As a refresher, Chery-based Vantas and T-GO models were originally slated to cost 15-20% less than their competitors and be available with “one-price, no-hassle, no-haggle pricing.” There were also plans for an extensive T-GO lineup that included everything from crossovers and SUVs to a pickup and a car.

Jul
2021
22

HAAH gives up on Chinese cars, will file for bankruptcy

LOS ANGELES — HAAH Automotive Holdings is ending its seven-year effort to import Chinese vehicles and distribute them through a dedicated U.S. dealership network, CEO Duke Hale told Automotive News.

Hale cited tense U.S.-China relations that scared off potential investors.

The Irvine, Calif., startup will file for bankruptcy Monday after a conference call with prospective dealers, who have paid nonrefundable deposits from $100,000 to several hundred thousand dollars for franchise points in the U.S., Hale said.

“We don’t see a way forward right now for Vantas and T-GO,” Hale said of the two U.S. brands created to sell vehicles from China’s Chery Automobile Co. “There’s going to be no cars, there’s going to be no parts, there’s going to be no revenue,” Hale said of the bankruptcy filing.

Although he said in a previous interview that HAAH would file for bankruptcy on Monday, Hale would not confirm that the filing had been made when asked on Tuesday. “Our attorney has asked that I not comment further,” Hale said in a text message to Automotive News. An electronic search for the bankruptcy filing did not turn up any results as of Tuesday afternoon.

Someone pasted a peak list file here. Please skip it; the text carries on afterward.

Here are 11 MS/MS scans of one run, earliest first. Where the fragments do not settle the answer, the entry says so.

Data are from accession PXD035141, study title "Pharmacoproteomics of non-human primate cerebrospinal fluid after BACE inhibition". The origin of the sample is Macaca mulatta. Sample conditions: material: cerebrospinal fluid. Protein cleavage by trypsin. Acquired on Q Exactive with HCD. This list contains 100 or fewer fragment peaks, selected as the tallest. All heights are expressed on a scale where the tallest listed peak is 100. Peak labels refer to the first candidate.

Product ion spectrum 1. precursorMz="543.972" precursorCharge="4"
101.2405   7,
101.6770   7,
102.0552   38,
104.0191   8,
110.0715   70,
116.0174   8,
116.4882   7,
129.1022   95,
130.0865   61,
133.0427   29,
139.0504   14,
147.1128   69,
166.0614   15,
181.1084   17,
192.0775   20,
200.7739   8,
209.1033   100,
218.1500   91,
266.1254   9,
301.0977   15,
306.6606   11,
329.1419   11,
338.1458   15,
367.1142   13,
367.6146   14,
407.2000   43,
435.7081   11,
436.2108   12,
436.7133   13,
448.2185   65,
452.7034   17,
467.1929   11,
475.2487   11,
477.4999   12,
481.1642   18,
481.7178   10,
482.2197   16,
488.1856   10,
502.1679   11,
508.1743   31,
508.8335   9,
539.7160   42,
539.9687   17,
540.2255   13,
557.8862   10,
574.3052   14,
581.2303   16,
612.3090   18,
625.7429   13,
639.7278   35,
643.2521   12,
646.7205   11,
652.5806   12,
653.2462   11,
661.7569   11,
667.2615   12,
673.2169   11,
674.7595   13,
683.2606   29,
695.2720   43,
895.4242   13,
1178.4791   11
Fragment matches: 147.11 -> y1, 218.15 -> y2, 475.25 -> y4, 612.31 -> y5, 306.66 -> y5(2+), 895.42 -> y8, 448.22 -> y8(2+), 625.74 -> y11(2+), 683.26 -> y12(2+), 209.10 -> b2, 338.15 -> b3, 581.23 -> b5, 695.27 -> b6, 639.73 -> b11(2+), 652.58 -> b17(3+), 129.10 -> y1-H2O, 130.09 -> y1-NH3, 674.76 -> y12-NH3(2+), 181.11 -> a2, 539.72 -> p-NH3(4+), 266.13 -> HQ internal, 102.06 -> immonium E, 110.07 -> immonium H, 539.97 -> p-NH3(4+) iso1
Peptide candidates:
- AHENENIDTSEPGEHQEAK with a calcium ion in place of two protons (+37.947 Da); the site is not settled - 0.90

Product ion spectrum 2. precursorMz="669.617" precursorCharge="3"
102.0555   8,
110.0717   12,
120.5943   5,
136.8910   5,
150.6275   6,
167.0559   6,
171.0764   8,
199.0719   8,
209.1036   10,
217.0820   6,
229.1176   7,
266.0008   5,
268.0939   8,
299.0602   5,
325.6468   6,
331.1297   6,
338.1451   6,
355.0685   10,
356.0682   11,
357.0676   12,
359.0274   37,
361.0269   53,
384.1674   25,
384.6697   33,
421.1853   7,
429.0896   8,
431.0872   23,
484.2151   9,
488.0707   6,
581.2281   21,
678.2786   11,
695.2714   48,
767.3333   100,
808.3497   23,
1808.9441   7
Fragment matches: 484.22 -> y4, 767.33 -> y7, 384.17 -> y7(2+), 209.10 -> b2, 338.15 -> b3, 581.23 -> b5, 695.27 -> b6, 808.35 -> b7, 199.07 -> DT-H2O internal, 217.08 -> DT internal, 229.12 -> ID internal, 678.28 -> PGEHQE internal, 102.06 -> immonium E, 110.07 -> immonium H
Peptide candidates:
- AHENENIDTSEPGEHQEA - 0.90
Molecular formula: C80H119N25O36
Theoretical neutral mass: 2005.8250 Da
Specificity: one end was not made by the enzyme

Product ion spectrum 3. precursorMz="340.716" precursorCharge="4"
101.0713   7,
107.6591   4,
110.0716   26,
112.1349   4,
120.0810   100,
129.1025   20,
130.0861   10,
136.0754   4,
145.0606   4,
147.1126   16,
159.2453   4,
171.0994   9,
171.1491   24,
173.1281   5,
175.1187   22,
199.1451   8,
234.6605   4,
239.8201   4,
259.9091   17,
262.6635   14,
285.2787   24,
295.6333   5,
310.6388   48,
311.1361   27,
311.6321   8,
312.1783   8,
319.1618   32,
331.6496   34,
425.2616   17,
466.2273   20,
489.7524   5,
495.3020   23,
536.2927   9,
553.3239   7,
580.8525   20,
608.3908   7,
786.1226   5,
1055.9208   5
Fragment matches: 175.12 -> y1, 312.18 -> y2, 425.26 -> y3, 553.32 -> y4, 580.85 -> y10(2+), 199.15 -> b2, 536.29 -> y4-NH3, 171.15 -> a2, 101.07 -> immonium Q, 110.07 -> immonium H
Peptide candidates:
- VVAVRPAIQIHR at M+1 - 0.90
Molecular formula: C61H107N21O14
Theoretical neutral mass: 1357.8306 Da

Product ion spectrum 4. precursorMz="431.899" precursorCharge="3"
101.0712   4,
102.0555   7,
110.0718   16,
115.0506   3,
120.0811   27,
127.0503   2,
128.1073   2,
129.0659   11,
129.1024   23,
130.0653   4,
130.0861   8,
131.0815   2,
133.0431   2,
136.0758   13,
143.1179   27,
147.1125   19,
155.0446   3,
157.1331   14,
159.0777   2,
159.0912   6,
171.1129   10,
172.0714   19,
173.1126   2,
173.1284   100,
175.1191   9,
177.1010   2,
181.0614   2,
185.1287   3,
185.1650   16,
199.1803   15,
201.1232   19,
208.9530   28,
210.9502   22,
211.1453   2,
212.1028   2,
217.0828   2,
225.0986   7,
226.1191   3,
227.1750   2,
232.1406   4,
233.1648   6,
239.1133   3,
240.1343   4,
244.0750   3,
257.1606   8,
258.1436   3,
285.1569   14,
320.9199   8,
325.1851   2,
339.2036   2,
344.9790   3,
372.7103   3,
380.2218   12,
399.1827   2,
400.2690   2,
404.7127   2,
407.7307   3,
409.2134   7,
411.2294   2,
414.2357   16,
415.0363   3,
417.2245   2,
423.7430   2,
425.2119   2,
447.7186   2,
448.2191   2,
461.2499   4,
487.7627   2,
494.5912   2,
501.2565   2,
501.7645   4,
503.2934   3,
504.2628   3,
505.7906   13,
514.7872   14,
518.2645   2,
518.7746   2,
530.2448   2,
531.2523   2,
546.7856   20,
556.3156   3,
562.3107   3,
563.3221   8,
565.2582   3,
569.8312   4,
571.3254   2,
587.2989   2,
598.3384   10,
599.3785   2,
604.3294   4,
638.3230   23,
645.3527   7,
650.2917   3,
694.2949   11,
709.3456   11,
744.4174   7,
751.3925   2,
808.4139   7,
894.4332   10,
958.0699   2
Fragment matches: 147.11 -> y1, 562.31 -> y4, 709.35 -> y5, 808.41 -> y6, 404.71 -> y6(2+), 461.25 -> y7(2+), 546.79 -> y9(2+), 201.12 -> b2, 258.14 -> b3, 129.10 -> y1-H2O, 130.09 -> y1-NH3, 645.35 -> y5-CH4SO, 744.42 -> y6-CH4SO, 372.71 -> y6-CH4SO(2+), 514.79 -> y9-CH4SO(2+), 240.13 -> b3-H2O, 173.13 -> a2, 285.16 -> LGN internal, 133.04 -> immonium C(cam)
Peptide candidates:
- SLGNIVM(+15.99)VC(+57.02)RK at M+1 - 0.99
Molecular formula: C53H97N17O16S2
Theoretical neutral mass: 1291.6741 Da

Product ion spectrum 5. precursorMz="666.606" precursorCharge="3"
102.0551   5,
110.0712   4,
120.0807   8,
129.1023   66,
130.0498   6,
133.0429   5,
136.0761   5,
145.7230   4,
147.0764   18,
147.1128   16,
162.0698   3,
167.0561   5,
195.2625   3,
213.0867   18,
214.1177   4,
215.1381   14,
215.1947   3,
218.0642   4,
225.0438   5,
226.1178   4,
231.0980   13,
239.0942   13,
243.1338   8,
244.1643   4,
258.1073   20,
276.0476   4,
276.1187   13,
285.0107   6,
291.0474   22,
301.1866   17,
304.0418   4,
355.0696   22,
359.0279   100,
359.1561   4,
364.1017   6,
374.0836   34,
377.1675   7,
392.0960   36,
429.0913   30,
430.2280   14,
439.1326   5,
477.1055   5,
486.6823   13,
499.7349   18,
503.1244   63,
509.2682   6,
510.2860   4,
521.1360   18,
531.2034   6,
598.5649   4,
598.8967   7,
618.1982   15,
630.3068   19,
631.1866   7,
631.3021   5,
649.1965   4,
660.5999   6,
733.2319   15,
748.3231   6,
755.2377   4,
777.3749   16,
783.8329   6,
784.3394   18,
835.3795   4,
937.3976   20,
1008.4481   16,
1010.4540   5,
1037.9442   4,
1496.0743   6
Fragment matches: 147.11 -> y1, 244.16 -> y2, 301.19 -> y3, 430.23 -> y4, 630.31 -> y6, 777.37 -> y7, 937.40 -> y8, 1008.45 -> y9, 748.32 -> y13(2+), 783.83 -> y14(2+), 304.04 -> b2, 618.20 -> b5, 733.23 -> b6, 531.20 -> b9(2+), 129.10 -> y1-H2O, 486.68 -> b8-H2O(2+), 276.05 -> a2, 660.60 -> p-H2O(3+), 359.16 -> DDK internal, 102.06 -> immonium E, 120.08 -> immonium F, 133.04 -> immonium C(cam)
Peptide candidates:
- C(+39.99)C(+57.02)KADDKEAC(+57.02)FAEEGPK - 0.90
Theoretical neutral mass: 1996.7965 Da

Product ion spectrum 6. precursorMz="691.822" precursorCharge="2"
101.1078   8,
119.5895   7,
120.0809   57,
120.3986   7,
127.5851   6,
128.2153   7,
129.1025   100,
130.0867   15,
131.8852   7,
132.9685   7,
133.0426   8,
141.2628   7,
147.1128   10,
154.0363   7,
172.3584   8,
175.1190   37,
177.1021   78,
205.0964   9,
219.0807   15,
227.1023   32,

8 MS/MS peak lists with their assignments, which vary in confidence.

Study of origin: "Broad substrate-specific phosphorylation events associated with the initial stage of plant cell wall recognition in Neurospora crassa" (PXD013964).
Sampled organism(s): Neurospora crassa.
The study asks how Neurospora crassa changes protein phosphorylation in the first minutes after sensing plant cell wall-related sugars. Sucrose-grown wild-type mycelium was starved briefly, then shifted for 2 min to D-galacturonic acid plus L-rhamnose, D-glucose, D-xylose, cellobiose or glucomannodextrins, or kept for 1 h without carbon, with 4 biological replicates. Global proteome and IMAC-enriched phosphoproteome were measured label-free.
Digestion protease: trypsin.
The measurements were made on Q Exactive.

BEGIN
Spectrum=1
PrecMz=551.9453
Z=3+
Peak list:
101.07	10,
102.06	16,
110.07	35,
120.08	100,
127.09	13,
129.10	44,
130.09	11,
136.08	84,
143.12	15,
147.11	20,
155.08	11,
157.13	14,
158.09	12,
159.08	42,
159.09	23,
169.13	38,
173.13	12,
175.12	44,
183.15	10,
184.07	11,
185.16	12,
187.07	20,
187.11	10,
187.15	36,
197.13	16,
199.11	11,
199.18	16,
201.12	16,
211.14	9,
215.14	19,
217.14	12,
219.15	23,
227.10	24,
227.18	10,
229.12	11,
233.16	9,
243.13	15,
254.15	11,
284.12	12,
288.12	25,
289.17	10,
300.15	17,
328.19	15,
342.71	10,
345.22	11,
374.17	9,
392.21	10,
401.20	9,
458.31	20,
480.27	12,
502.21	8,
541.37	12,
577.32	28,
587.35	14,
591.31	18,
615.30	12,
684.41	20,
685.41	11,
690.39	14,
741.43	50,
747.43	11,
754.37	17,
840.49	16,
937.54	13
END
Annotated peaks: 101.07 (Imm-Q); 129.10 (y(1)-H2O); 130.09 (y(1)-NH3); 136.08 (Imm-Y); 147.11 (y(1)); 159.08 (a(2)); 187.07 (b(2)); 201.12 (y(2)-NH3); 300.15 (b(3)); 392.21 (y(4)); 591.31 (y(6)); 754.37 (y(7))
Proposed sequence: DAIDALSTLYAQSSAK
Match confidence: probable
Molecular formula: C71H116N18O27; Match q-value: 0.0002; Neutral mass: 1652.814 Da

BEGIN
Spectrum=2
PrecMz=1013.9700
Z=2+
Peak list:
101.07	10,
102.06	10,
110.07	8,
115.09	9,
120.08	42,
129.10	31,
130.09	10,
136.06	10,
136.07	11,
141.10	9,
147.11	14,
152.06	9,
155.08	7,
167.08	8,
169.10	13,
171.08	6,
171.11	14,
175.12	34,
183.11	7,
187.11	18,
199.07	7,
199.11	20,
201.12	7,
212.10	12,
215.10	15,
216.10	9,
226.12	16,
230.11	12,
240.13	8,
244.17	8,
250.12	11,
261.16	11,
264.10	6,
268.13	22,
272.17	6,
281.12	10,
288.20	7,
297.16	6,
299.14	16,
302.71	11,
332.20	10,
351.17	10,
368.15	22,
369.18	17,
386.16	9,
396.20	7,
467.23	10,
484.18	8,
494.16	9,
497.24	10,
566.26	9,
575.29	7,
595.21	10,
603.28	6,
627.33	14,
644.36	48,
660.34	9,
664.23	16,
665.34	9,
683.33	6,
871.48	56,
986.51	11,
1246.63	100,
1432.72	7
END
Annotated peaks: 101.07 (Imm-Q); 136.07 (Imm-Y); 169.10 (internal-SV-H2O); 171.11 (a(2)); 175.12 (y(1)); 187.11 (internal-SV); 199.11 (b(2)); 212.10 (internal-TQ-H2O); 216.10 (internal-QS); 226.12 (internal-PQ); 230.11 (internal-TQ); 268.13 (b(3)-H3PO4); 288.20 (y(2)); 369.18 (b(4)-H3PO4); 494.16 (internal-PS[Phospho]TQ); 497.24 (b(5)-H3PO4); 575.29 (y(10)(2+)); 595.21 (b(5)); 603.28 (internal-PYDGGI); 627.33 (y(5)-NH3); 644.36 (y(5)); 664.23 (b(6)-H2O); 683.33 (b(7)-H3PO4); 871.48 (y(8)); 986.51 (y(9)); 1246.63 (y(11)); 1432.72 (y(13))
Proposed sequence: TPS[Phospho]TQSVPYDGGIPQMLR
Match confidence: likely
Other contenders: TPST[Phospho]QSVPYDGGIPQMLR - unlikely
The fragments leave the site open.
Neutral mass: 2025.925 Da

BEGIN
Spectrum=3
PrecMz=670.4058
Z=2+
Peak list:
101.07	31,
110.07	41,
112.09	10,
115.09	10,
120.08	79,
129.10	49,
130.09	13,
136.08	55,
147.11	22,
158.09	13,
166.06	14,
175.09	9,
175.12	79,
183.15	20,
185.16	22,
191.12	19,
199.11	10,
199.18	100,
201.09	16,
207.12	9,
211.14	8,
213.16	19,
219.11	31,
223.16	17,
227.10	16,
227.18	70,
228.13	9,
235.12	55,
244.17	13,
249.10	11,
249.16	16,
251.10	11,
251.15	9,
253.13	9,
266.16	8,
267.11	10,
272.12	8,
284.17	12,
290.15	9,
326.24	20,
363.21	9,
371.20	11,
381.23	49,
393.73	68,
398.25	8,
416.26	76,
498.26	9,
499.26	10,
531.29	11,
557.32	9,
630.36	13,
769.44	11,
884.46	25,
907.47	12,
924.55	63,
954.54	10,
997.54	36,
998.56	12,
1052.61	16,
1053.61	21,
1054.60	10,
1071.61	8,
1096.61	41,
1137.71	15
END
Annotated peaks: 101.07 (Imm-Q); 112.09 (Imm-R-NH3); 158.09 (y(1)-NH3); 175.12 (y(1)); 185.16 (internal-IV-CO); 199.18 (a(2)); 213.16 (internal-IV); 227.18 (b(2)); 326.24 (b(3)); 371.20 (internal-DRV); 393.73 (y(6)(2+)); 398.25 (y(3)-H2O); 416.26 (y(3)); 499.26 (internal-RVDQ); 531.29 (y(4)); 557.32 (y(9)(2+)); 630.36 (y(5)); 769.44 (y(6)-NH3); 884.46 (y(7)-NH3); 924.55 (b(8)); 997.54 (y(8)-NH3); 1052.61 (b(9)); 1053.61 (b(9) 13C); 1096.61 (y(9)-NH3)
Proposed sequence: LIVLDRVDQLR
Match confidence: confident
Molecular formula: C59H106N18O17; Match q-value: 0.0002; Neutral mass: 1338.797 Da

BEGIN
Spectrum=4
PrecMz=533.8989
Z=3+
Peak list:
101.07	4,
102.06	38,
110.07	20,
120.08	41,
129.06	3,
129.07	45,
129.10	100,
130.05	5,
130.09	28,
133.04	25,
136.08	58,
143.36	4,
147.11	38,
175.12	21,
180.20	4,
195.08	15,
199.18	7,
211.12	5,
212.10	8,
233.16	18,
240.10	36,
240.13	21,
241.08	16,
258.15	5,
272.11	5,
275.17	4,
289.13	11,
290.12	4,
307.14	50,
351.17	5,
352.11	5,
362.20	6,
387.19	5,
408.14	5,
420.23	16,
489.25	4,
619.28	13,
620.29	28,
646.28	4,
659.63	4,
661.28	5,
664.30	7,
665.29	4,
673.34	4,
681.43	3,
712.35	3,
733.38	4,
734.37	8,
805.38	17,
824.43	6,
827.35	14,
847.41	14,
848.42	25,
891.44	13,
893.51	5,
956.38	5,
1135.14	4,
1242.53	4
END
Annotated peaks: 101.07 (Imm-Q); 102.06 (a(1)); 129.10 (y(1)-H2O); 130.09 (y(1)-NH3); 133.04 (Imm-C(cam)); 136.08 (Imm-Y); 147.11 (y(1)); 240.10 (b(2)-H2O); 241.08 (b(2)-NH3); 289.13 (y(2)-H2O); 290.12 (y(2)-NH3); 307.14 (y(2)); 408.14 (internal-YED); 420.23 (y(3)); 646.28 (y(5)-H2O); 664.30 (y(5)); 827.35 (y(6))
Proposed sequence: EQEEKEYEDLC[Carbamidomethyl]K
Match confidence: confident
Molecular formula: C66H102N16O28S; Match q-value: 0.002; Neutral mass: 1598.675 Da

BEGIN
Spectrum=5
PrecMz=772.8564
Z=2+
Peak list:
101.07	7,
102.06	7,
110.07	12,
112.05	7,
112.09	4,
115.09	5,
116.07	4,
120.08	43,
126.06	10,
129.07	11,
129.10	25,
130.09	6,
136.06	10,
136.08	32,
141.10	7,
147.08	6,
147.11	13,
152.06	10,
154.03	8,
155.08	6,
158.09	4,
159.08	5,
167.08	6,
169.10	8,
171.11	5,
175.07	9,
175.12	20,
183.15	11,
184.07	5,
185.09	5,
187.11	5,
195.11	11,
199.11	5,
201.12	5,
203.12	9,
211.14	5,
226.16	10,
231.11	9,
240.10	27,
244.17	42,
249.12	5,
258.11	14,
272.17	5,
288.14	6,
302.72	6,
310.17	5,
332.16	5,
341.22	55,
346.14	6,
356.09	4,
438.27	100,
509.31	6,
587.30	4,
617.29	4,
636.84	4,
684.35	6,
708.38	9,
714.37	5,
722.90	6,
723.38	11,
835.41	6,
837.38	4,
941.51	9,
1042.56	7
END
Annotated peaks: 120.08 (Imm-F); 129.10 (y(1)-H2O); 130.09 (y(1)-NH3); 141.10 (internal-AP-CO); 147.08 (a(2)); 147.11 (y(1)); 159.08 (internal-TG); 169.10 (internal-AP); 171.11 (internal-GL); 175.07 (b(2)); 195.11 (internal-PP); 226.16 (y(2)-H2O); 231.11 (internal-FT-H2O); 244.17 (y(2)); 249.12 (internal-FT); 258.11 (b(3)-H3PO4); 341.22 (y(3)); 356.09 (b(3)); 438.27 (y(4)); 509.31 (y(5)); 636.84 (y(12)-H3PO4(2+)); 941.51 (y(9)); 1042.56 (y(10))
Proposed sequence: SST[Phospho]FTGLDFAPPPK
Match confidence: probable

HAAH pulled the plug after the investors it needed to move forward became increasingly risk averse because of tensions in U.S.-China trade relations, stiff auto tariffs and negative U.S. public sentiment toward China’s role in the coronavirus pandemic, Hale said.

Hale said that half a dozen investors had expressed interest in the HAAH plan with Chery, which is a major Chinese automaker and top exporter. But in recent months, that interest dried up. And HAAH’s previous confidence in raising the needed money dried up as well.

“All of the big investors moved away from the deal because of U.S.-China relations,” Hale said. “They do not see it as the right place to invest. Even though I didn’t want to hear it from the investors, it wasn’t hard to understand.”

He did not identify the investors.

“These were major Wall Street private equity types of investors,” Hale said. “These were the big money guys.

“I don’t have total insight into their decision, but basically the response is that China-U.S. relations are not very good, not very stable and really haven’t gotten better under President Biden,” Hale said. “Americans aren’t very fond of where they believe COVID came from.”